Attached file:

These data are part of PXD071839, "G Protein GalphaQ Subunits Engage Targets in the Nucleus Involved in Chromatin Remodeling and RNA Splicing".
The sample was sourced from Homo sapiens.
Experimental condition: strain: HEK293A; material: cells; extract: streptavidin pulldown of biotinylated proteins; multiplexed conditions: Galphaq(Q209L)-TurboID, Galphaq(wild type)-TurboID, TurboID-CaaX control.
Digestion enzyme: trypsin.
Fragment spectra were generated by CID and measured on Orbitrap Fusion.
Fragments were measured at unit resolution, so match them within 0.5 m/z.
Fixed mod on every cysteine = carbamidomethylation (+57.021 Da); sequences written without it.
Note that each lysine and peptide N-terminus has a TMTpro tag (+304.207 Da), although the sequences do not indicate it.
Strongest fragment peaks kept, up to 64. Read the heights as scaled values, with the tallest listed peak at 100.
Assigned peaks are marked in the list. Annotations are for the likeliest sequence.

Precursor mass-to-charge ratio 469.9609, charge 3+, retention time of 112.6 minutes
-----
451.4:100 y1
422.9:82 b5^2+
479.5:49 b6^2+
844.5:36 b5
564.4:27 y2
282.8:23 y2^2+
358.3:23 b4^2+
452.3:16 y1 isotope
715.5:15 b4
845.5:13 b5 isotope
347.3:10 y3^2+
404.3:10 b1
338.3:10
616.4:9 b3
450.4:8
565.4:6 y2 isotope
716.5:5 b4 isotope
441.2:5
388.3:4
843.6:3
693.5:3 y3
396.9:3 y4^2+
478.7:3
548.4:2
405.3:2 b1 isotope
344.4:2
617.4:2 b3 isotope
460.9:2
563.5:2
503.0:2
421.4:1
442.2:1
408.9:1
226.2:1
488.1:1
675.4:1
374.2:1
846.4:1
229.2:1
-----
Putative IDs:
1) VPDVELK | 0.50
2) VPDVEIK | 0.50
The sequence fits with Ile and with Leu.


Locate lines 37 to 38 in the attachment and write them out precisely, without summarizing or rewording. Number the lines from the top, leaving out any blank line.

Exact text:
405.3:2 b1 isotope
344.4:2